Turning to the right
Coriolis fountain. Fill the bottle with water. Spin it from the string.
This fountain demonstrates the coriolis force that twists weather systems and ocean currents on earth.
Find the center of the dowel and mark it.
Hot melt glue the dowel to the bottom of the bottle. Glue the dowel to one side of the bottom center of the bottle. Allow the glue to harden.
Drill a hole in the bottom of the bottle.
Insert the tubing into the hole. It should be a tight fit. Hot melt glue the tubing into the hole.
Run the tubing out to one end of the dowel wrap it around the dowel once or twice then turn it back so that it points toward the center of the bottle. Tape the tubing in place.
Tie the middle of the string to the neck of the bottle.
To Do and Notice
Fill the bottle with water, put the cap on the bottle to stop dripping.
Go outside where dripping water doesn't matter.
Remove the top of the bottle to start the water flow.
Hold the string. Spin the bottle.
Notice that the water that squirts out of the tubing deflects in the direction the dowel is moving.
Reverse the direction of spin on the bottle and notice that the water deflects in the opposite direction.
What's Going On?
The water flow is deflected by the coriolis force.
When the water comes out of the tubing it is moving to the side at a velocity of perhaps 10 cm/s.
As the water move toward the center of the bottle it travels in a straight line. It continues to move to the side at 10/cm/s. However, the dowel closer to the center is moving to the side more slowly. So the water moves ahead of the dowel.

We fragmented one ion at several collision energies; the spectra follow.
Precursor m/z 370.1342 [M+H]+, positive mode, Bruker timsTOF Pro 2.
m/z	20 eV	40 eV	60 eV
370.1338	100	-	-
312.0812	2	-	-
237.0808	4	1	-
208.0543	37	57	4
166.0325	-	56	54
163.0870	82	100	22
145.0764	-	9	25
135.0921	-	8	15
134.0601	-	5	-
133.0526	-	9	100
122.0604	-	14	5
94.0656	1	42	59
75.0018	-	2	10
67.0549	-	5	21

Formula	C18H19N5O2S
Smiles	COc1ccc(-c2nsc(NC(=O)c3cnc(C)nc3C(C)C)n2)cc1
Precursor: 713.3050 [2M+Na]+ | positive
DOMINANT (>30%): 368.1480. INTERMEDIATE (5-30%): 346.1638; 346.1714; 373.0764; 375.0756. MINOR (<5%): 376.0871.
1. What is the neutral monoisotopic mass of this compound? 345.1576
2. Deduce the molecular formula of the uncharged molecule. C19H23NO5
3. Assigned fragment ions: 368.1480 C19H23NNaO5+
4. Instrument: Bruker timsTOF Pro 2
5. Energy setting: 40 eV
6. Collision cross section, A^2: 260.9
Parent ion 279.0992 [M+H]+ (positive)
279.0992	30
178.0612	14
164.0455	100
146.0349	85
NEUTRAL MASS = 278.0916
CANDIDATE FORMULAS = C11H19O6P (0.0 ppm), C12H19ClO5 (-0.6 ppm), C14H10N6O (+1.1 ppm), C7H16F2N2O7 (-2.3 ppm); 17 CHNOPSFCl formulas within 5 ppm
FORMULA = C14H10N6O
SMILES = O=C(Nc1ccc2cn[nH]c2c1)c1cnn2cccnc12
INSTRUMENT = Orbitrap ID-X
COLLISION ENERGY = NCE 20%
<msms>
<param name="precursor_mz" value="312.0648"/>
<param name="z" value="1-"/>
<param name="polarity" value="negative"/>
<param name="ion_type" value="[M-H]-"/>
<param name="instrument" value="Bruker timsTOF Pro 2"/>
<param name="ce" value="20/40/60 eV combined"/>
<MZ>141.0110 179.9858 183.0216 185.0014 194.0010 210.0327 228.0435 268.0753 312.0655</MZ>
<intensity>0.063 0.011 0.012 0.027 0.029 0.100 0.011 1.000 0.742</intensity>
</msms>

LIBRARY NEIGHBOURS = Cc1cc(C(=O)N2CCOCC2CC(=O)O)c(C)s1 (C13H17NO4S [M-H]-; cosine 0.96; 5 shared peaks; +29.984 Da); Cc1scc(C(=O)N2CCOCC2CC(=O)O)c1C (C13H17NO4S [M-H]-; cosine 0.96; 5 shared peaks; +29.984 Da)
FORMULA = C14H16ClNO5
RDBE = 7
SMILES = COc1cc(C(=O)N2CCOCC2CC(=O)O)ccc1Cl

The human eye and brain jumps into the frame of reference of the rotating dowel. In this frame of reference the water stream appears to deflect to the side. (While in the frame of the fixed stars the water is moving in a straight line.) In the rotating frame of reference physicists have to invent a force to explain the deflection of the water, the coriolis force.
If the dowel rotates counterclockwise when viewed from above then the water deflects to the right.
The earth rotates counterclockwise when viewed from above the north pole. The coriolis force deflects ocean currents and air masses to the right as they move.
I first saw the coriolis fountain exhibit at the museum "Tom Tits Experiment" in Stockholm Sweden where it was created by Klas Fresk.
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Scientific Explorations with Paul Doherty
1 November 2003